Background Childhood head injury has been associated with the development of behavioural and psychological problems. This study examined the relationship between head injury in young childhood and subsequent criminal behaviour.
Methods Data were from the Providence cohort of the Collaborative Perinatal Project, a multicentre longitudinal study aimed at identifying the role of perinatal and prenatal factors on child health. History of head injury between ages 0 and 7 years was ascertained from health records of 2893 children. In total, 120 (4%) of children had a head injury. Propensity score matching was used to match each head injury case to five controls. Negative binomial regression was used to estimate the relationship between head injury and number of arrests, and log binomial regression was used to estimate risk of conduct problems.
Results Those who suffered any head injury from ages 0 to 7 years had approximately 1.5 times the rate of arrests and risk of conduct problems compared with uninjured controls, though results did not meet the p<0.05 threshold for statistical significance. Severe head injury was associated with a twofold increased rate of juvenile arrests (incident rate ratio=2.44, 95% CI 0.93 to 6.46) and risk of conduct problems (risk ratio=2.47, 95% CI 0.90 to 6.74) that approached statistical significance.
Conclusions Head injury in childhood was associated with increased criminality and conduct problems. Future work should identify mechanisms of this association in order to develop interventions to prevent criminal behaviour resulting from head injury.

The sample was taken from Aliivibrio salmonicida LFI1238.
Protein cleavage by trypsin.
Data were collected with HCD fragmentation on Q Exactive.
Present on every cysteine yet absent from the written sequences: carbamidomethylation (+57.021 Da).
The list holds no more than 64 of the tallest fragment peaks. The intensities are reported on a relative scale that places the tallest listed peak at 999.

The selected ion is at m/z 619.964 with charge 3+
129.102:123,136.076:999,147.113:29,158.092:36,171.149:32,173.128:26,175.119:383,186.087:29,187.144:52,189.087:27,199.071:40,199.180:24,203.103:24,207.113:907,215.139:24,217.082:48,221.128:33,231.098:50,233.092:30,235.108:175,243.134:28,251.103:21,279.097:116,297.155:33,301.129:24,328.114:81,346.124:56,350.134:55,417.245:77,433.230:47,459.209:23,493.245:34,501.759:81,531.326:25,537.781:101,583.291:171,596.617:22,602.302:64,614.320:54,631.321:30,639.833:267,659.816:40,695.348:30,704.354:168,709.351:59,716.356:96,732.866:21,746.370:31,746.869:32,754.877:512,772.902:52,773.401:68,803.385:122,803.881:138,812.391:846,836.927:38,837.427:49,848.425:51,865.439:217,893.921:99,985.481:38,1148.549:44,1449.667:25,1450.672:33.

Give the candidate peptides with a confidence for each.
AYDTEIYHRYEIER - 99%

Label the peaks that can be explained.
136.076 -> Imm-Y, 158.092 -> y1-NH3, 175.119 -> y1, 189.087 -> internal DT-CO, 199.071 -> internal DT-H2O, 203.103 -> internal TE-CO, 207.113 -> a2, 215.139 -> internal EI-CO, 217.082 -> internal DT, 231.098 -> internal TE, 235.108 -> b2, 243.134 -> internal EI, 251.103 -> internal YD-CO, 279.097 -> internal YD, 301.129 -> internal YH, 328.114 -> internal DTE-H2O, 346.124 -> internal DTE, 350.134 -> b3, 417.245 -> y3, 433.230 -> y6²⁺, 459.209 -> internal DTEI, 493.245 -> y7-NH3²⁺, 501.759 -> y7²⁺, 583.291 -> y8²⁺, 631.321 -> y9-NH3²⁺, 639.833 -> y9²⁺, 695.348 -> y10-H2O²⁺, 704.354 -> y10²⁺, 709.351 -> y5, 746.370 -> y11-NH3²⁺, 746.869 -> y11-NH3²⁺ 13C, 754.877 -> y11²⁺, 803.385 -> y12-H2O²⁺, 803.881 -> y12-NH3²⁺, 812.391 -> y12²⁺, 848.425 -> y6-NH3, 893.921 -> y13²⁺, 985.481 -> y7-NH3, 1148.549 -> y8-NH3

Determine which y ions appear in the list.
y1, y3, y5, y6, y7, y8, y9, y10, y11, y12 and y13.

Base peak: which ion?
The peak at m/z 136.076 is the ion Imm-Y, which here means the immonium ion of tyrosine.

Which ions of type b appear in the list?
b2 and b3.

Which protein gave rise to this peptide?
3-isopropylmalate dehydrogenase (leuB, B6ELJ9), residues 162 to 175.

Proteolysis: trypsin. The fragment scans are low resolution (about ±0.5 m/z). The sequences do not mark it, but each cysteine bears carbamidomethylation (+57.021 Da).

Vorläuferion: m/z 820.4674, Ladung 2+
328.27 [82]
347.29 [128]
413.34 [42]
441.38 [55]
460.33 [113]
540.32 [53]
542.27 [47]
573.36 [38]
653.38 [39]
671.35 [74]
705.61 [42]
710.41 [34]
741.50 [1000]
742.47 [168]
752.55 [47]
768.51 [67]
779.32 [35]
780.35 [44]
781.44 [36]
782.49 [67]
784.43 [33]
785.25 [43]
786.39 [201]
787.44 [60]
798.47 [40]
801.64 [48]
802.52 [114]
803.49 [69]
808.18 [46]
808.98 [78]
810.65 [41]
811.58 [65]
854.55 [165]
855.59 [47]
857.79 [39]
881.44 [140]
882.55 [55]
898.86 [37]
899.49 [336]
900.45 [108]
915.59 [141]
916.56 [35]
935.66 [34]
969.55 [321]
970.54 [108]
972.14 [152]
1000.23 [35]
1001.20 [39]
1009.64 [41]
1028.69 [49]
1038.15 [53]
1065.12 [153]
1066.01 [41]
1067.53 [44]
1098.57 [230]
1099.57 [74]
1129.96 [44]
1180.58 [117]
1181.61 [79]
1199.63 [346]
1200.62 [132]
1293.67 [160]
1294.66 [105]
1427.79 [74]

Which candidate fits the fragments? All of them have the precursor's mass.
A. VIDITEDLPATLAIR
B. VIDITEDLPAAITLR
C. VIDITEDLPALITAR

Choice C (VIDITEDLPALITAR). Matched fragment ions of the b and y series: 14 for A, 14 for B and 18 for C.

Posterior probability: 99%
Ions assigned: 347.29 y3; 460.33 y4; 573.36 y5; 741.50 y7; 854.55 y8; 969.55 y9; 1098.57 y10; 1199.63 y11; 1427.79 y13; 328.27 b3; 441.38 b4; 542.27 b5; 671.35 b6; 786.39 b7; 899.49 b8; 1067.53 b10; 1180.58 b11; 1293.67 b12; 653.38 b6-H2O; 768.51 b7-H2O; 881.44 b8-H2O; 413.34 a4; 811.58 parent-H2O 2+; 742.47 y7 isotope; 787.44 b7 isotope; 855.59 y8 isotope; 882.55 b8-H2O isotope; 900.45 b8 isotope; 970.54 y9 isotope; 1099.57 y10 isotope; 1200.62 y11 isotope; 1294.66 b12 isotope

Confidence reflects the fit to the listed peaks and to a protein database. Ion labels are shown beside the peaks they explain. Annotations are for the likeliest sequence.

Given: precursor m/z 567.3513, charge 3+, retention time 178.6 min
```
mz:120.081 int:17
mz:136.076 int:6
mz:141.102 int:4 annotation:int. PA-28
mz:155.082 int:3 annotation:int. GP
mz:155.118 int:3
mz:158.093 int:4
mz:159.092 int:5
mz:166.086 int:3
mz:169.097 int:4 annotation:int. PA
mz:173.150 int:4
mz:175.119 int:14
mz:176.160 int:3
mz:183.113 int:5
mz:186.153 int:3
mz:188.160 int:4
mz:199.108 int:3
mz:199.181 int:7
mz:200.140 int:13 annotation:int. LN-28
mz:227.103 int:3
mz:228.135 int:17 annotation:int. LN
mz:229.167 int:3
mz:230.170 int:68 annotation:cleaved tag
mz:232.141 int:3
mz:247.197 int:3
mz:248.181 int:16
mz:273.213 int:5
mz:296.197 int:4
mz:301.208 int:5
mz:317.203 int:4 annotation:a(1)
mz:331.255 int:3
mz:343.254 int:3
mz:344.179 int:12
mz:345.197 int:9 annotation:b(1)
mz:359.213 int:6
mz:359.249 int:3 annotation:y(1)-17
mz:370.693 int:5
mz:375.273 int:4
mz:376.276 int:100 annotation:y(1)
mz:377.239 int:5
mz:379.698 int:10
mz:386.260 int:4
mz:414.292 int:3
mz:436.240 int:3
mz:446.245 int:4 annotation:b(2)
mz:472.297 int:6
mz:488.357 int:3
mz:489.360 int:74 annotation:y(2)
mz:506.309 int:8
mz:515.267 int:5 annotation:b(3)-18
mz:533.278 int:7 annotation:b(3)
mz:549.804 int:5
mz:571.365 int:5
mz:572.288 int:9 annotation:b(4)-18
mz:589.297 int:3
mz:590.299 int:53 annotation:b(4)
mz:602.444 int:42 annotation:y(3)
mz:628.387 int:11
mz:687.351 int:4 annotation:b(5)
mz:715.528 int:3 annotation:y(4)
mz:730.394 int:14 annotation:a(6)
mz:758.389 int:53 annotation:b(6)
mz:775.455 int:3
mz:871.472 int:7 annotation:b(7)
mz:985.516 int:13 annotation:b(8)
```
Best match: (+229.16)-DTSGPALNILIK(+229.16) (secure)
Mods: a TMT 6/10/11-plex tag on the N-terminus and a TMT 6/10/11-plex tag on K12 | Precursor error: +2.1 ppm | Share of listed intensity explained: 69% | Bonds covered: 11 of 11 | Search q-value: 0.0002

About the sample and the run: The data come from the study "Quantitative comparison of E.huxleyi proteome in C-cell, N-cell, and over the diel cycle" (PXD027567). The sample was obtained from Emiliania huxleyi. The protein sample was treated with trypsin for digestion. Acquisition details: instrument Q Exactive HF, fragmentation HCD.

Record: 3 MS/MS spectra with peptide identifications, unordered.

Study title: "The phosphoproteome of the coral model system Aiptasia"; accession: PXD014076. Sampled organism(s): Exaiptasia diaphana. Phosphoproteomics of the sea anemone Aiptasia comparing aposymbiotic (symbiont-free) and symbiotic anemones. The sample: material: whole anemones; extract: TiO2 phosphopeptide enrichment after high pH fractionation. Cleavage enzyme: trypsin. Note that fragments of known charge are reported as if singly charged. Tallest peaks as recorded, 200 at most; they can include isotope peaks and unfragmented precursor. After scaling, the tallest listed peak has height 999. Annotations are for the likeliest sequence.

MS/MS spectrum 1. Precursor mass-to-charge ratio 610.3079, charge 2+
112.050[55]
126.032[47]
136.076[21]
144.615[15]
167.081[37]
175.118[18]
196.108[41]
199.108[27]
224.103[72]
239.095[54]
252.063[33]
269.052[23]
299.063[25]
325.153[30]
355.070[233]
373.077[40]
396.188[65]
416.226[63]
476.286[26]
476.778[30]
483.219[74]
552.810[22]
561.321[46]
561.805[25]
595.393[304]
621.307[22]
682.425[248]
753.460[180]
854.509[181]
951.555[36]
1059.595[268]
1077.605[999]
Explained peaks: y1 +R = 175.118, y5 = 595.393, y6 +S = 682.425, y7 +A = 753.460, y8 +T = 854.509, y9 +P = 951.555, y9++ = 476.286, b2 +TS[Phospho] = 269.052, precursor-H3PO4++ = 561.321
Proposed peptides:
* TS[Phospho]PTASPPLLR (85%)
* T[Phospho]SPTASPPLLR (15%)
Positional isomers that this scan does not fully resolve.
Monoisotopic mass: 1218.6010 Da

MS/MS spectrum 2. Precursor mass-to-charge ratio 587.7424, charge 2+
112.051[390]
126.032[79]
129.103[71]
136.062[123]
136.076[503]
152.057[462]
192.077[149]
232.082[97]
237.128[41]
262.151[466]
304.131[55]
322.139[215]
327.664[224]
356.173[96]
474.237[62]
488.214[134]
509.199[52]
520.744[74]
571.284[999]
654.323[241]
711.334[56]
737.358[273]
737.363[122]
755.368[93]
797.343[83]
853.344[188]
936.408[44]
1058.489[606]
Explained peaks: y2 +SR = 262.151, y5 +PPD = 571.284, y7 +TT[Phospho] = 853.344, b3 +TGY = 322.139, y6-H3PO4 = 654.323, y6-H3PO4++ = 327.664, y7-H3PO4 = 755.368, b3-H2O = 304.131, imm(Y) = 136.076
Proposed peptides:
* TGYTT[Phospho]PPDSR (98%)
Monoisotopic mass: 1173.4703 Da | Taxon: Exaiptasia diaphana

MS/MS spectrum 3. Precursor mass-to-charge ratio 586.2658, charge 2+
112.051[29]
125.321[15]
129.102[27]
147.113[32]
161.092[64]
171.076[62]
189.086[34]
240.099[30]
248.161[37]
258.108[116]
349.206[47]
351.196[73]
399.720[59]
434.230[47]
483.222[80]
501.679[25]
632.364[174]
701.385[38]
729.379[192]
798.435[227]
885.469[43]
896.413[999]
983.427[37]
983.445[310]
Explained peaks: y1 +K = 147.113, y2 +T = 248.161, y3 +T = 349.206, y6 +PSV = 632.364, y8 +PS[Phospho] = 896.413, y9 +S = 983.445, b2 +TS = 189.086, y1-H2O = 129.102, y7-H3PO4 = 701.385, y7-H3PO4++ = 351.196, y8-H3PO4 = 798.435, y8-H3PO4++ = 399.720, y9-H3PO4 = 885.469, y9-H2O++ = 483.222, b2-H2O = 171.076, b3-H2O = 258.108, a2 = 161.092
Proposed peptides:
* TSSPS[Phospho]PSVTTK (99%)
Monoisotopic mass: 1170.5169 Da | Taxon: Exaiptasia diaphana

- child health
- mental health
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Contributors TLJ conceptualised study idea, conducted the analysis and was the primary author of the manuscript. SLB helped conceptualise the study plan and assisted in drafting and review of the manuscript. JMB, MM and EWT aided in developing the study plan and drafting and editing the manuscript. All authors approved the final version of the manuscript.
Funding This research received no specific grant from any funding agency in the public, commercial or not-for-profit sectors.
Competing interests None declared.
Ethics approval Brown University IRB.
Provenance and peer review Not commissioned; externally peer reviewed.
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